Apex predators (also known as alpha, super, top or top-level predators) are predators with no predators of their own, residing at the top of their food chain. Zoologists define predation as the killing and consumption of another organism (which generally excludes parasites and most bacteria). In this context, "apex predator" is usually defined in terms of trophic dynamics. Apex predator species occupy the highest trophic level(s) and have a crucial role in maintaining the health of their ecosystems. One study of marine food webs defined apex predators as greater than trophic level four. The apex predator concept is commonly applied in wildlife management, conservation, and ecotourism.
Food chains are often far shorter on land, with the top of the food chain limited to the third trophic level, as where such predators as the big cats, crocodilians, hyenas, wolves, or giant constrictor snakes prey upon large herbivores. Apex predators do not need to be hypercarnivores. For example, grizzly bears and humans are each apex predators and are omnivores.
Apex predators affect prey species' population dynamics. Where two competing species are in an ecologically unstable relationship, apex predators tend to create stability if they prey upon both. Inter-predator relationships are also affected by apex status. Non-native fish, for example, have been known to devastate formerly dominant predators. One lake manipulation study found that when the non-native smallmouth bass was removed, lake trout, the suppressed native apex predator, diversified its prey selection and increased its trophic level.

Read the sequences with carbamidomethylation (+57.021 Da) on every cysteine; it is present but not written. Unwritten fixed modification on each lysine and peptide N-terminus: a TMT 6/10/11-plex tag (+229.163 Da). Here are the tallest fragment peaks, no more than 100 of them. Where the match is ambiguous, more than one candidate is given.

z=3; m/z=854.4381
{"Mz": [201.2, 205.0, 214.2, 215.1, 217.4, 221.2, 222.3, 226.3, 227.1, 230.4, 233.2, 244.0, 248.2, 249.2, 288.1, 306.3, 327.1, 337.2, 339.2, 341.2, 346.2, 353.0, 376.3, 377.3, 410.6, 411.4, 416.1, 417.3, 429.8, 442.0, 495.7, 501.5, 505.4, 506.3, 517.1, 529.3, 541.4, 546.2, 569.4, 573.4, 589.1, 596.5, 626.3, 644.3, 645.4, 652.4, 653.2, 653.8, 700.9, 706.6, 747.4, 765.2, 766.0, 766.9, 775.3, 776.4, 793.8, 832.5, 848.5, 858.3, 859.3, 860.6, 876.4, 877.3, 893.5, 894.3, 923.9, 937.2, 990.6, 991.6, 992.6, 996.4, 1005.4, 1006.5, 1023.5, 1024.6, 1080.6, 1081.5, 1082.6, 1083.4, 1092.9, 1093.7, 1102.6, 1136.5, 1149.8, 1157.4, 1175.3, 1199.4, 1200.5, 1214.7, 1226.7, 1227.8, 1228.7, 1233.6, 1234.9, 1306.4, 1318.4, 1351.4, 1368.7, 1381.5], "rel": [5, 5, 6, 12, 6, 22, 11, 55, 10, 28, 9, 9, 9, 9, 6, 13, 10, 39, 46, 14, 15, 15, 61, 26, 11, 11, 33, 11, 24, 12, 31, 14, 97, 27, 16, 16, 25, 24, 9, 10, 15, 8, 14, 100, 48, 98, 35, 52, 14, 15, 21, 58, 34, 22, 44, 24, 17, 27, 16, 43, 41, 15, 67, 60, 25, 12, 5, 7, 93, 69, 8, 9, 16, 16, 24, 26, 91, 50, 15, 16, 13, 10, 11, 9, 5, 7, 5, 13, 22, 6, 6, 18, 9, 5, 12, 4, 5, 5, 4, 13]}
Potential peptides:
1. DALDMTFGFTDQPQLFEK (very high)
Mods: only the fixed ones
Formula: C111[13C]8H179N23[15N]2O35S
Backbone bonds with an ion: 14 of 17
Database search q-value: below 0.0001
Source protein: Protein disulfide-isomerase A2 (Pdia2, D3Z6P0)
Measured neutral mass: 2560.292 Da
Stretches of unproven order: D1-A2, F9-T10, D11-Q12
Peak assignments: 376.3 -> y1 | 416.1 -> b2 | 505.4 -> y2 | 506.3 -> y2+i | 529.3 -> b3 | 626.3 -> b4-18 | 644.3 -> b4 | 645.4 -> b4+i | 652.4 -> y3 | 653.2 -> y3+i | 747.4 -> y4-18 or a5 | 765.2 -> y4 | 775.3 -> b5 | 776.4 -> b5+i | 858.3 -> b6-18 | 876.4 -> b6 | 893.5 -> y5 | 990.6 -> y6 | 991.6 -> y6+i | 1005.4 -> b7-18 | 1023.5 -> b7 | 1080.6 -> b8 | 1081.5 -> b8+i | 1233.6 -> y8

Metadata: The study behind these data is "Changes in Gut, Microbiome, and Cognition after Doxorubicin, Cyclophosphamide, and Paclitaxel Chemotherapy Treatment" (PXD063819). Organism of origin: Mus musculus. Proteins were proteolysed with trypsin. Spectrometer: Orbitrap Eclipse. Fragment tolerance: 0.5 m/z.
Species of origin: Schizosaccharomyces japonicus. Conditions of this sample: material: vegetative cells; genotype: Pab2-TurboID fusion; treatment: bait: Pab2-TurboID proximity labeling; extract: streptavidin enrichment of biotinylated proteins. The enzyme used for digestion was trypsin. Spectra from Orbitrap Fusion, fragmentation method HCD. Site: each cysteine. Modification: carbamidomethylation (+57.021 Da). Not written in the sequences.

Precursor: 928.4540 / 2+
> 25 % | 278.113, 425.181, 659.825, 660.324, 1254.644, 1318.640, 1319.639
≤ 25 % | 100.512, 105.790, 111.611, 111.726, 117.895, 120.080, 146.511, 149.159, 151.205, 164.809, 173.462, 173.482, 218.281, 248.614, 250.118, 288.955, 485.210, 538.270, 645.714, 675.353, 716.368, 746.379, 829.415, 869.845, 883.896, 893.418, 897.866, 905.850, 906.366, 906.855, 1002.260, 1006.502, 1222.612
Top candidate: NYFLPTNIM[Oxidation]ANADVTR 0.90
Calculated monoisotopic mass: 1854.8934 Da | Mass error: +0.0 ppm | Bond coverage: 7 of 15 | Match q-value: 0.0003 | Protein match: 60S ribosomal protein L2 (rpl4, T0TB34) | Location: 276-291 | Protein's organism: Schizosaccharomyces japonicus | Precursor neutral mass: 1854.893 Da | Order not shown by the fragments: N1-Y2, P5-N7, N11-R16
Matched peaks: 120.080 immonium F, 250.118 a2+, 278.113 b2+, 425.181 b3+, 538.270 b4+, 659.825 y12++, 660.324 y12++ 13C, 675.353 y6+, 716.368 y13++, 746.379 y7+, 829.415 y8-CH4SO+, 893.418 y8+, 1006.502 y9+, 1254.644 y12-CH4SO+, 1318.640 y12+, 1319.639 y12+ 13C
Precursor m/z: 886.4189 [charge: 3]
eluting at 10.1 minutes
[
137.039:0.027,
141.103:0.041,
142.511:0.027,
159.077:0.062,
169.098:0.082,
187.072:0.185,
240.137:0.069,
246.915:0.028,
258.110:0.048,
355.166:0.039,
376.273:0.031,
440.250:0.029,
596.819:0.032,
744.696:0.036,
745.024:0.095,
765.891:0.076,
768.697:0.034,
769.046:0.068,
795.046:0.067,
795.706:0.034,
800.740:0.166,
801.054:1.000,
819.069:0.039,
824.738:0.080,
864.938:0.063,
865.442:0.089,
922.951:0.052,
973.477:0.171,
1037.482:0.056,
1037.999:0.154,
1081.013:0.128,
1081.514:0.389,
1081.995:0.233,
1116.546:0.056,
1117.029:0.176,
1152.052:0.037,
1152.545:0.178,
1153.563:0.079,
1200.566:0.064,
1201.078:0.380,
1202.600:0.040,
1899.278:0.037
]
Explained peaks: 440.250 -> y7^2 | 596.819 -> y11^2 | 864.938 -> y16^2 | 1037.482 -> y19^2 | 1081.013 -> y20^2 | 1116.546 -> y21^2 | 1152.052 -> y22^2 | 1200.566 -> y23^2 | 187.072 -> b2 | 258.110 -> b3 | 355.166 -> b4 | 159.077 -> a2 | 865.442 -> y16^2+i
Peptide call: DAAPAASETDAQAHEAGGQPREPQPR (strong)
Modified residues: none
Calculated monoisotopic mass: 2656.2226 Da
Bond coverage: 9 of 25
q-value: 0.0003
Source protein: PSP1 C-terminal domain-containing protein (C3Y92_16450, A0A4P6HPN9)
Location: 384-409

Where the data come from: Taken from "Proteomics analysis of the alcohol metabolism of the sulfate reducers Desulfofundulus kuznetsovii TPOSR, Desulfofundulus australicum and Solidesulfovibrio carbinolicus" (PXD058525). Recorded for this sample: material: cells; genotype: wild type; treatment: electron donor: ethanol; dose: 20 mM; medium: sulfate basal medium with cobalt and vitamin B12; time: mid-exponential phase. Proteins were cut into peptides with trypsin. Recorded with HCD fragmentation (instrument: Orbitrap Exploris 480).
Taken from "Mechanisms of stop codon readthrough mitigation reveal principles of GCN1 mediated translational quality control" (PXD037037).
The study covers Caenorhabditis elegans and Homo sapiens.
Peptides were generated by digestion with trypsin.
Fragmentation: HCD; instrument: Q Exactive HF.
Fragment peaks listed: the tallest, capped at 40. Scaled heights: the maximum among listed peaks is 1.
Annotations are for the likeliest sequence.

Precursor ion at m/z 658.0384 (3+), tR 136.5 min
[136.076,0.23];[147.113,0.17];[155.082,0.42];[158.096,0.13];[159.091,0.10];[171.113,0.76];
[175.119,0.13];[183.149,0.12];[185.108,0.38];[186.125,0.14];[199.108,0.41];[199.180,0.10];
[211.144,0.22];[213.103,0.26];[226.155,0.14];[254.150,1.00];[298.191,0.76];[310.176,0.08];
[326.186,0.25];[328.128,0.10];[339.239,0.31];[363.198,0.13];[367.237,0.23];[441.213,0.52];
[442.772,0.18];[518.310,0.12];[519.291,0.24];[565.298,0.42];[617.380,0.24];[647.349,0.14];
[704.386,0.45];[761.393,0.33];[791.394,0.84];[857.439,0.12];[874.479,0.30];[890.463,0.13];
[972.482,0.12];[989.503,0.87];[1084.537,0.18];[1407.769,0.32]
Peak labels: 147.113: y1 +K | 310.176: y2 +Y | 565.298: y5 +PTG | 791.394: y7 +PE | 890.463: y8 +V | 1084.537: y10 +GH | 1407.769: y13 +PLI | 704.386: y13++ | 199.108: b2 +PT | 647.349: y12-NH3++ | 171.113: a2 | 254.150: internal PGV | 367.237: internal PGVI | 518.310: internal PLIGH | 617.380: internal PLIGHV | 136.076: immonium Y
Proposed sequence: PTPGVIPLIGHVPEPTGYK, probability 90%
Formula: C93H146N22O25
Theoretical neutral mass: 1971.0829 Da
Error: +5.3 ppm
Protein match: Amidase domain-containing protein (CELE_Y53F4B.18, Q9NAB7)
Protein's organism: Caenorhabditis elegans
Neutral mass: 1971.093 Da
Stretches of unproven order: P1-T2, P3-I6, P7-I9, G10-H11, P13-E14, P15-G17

The cheetah (Acinonyx jubatus) is a large feline (family Felidae, subfamily Felinae) inhabiting most of Africa and parts of the Middle East. It is the only extant member of the genus Acinonyx. The cheetah can run faster than any other land animal— as fast as 112 to 120 km/h (70 to 75 mph) in short bursts covering distances up to 500 m (1,600 ft), and has the ability to accelerate from 0 to over 100 km/h (62 mph) in five seconds.
This cat is also notable for modifications in the species' paws. It is one of the few felids with semi-retractable claws.